Myth of "An Internal Customer"
Honestly is there an internal customer? The term “Internal Customer” has been so over used that it has become a cliche, losing it’s original meaning. The term Internal Customer was originally used in the field of Management Science (MS). However it was later popularized by Joseph Juran, the management consultant known for his dedication towards quality management in companies, especially factories.
The initial use of the term Internal customers was meant to refer to ‘users’. This user refers to people who will utilize the output of another department or unit. Thus the term internal and external customer was born. External customer refers to customer/consumers outside the company who are users of the product/services of the company and internal customer refers to user of the product/services of another department/unit. The use was purely for technical differentiation.
However the term was later extended to reflect management styles, teamwork, interdepartmental communication etc. The extension went beyond technical relationships between departments and individuals in the company (known as the hard areas) to include the soft areas of attitude, experience, teamwork etc. This is when you will find bosses promoting teamwork by asking the employees to view and treat another department like their own customer. What seem shocking is that even trainers and consultant preach this gospel when they themselves cannot treat their own receptionist or account’s clerk like a customer.
The thing is that first we need to be truly honest with ourselves and answer this question: “Can I see and treat the accounts department or the purchasing, marketing, IT, technical support; as our own customer?” And that means you work to give the other department your best, take all of their nonsense and pacify yourself by saying with a smile: “Oh well… they are after all my customers.”
The problem lies with the word – Customer. The very word suggests to our mind that it is business transaction, money and that there is a direct monetary benefit that will come out of this transaction. These things are not that apparent when we deal with another department (at least not as direct as with real customers). So why are we swimming against the current to beat the hell out of our team to get them to except the other colleagues as customers. Let’s face the fact… it is not going to happen. The other department may be your internal customer from Juran’s standpoint of management science. But they are definitely not customers from the standpoint of our interaction and operation on a daily basis. Internal Customer is a Myth.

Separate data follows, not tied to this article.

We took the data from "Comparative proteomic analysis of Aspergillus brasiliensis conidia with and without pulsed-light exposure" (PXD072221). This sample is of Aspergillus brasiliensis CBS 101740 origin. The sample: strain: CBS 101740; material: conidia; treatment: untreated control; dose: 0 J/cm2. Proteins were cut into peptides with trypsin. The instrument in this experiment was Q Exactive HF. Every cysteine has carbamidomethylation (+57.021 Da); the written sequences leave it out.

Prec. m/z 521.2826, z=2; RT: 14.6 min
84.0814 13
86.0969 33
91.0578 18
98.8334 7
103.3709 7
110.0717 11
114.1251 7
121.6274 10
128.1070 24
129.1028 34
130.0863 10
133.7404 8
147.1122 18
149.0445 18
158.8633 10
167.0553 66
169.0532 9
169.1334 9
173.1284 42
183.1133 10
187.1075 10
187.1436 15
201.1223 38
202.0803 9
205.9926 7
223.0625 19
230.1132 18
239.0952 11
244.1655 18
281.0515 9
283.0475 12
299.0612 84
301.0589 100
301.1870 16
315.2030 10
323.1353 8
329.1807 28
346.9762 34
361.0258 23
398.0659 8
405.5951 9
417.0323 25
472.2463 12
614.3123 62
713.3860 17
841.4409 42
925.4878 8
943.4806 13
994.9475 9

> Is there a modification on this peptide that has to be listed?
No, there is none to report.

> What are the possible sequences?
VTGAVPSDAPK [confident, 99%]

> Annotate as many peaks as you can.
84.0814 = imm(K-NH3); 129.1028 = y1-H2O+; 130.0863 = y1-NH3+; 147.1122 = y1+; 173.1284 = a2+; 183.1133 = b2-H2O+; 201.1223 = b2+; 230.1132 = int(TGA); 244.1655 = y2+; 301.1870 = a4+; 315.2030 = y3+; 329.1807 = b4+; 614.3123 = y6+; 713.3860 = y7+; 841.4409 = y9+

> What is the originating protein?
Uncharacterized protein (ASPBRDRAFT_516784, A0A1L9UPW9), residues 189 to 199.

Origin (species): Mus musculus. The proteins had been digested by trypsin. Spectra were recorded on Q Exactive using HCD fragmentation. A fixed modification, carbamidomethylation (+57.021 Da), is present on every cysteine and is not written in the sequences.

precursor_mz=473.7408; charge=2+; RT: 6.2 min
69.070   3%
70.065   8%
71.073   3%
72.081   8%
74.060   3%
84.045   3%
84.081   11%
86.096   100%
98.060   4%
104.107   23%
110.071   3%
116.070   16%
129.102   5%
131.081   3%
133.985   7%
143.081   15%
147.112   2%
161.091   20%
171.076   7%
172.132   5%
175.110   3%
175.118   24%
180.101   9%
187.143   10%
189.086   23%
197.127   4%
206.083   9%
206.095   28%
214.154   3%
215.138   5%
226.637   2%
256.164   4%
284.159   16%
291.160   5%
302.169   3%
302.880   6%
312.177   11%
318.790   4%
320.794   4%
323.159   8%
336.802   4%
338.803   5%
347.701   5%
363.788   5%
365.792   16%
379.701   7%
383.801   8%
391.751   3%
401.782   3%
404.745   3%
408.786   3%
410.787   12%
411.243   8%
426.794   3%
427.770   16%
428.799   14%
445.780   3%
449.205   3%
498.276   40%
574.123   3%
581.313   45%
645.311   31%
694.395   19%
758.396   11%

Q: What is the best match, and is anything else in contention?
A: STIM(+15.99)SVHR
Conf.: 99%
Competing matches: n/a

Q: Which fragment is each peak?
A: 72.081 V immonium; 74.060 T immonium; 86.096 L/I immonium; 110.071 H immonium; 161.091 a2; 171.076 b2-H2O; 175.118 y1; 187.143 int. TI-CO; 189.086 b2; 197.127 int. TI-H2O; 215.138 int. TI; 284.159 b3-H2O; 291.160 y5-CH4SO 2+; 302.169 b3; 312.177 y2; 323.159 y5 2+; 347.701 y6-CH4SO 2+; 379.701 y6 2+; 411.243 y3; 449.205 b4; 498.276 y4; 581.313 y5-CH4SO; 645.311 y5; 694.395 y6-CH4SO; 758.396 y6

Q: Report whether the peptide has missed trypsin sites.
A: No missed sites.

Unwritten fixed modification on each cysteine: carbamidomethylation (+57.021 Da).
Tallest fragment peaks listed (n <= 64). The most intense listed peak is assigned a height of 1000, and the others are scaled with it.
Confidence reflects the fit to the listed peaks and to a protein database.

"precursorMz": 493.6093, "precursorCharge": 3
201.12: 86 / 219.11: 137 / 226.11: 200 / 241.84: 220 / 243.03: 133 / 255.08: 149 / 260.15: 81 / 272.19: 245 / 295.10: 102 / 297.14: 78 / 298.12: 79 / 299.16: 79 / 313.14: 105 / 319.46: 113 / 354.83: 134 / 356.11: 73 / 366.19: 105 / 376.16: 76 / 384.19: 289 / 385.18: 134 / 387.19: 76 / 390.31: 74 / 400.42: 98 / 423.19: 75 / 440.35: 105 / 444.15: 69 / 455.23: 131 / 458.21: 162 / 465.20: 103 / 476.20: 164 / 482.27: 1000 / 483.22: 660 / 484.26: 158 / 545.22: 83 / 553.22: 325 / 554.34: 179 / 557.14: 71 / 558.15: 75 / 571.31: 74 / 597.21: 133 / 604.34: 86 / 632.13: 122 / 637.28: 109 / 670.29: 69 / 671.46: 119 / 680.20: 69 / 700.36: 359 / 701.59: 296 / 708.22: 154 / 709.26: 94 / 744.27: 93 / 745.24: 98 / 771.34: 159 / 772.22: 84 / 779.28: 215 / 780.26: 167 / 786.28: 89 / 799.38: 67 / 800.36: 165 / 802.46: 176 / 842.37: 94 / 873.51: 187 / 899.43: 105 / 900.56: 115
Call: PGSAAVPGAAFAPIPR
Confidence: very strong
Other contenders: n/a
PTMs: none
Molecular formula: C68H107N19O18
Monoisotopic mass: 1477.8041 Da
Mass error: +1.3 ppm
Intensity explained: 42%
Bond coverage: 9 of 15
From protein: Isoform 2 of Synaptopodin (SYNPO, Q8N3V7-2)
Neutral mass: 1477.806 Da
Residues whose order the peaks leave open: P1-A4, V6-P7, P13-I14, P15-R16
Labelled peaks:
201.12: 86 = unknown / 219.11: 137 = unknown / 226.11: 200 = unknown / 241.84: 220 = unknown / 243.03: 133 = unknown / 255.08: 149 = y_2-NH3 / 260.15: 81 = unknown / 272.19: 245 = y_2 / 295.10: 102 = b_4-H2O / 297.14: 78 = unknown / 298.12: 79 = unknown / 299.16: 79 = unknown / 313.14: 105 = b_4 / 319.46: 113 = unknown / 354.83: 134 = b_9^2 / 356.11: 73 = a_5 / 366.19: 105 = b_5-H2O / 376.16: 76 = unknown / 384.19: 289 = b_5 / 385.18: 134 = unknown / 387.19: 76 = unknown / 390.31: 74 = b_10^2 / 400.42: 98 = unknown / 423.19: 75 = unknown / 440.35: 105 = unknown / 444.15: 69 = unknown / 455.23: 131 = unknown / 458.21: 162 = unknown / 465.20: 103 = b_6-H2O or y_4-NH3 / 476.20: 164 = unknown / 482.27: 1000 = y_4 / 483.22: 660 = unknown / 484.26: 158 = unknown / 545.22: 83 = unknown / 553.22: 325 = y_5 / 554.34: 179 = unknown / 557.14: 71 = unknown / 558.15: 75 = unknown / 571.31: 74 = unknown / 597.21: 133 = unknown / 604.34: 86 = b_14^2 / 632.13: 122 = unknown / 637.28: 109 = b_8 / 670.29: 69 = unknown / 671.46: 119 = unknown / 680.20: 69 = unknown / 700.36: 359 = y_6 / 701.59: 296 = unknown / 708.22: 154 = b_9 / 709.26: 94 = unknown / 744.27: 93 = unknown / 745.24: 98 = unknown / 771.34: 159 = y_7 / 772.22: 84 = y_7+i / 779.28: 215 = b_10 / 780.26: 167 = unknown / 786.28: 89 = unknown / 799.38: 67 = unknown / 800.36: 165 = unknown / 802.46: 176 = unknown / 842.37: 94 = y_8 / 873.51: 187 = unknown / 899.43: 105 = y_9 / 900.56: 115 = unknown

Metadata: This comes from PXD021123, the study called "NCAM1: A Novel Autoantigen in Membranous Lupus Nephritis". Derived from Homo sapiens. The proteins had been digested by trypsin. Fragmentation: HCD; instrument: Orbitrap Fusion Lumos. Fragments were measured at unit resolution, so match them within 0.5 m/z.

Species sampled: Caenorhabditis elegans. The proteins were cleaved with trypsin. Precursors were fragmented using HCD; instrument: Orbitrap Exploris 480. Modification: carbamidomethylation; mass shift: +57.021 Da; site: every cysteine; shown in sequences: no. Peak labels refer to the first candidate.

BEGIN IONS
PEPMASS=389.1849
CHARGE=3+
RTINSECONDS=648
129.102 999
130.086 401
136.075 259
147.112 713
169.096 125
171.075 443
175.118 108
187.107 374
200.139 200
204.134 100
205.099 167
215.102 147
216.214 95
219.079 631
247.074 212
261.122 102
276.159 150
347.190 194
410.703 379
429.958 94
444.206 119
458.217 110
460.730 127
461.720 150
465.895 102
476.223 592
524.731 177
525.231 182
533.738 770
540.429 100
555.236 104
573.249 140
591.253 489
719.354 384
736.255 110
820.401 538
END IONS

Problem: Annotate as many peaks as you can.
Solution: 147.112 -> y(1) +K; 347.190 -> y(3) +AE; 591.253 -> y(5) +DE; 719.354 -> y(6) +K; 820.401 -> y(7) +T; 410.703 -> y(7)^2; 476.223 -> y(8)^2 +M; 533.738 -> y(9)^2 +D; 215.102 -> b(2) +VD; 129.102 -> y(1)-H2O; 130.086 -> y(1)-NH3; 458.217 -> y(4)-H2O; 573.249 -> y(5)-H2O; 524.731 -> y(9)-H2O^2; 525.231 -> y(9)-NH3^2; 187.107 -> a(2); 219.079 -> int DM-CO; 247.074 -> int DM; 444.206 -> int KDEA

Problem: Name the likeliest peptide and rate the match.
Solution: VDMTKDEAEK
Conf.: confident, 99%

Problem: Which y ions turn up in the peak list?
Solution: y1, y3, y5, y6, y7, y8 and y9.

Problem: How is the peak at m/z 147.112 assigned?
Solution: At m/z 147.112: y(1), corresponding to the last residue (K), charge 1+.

The answer is Partner. Instead of beating on the workforce to accept the idea of internal customer (which the brain tickles itself every time you hear it); why don’t use a term that our psychology and conscience would accept. Partner is a much more acceptable term.
In sales and customer service, we talk about maturing the seller-buyer relationship. This maturing process consumer-to-partner starts from a Consumer to a Customer to a Client and then a Partner. When a person buys something from us through a third party or a middleman, they are consumers to us. When they buy it from us, they become our customer. A client refers to a relationship where the seller acts as an advisor. This could be when the product or service requires guidance or follow up. Such examples would be like an attorney, wellness centres, fitness instructor and to some extent even real estate agents. The third stage is called the Partner. This is when the buyer and seller have formed a powerful bond that is glued by trust, transparency, mutual respect and an interest in each other’s success. We are talking about a powerful relationship that is productive to both.
The situation with a work team is that by default they are in a situation of partners. The systems, processes and daily activities are all centred around a partnership-like relationship rather than a customer relationship. So why would we want to ‘de-mature’ (if that term makes us understand) that relationship to a customer-vendor relationship. Taking a customer situation, you would probably call one of your customer Mr Goldwin or Ms Johnson in the earlier meetings. But in a partnership relationship, you would conveniently refer to them with their first name. Wouldn’t it look weird for a person who calls someone Tim all the while to one day call him Mr Goldwin?
While I am not saying that you will call your colleagues by their surname in an internal customer situation; the weirdness of treating a colleague as a ‘customer’ is as absurd as that. So the better alternative would be to motivate the team to accept one another as partners. This can be done by building the trust in the team, practicing a sense of openness at the leadership level, making everyone in the team feel special for their contribution and showing how their personal successes depend on the team’s successes. Team members are not internal customers but Partners. Lets be honest with ourselves.
Source by Jegatheeswaran Manoharan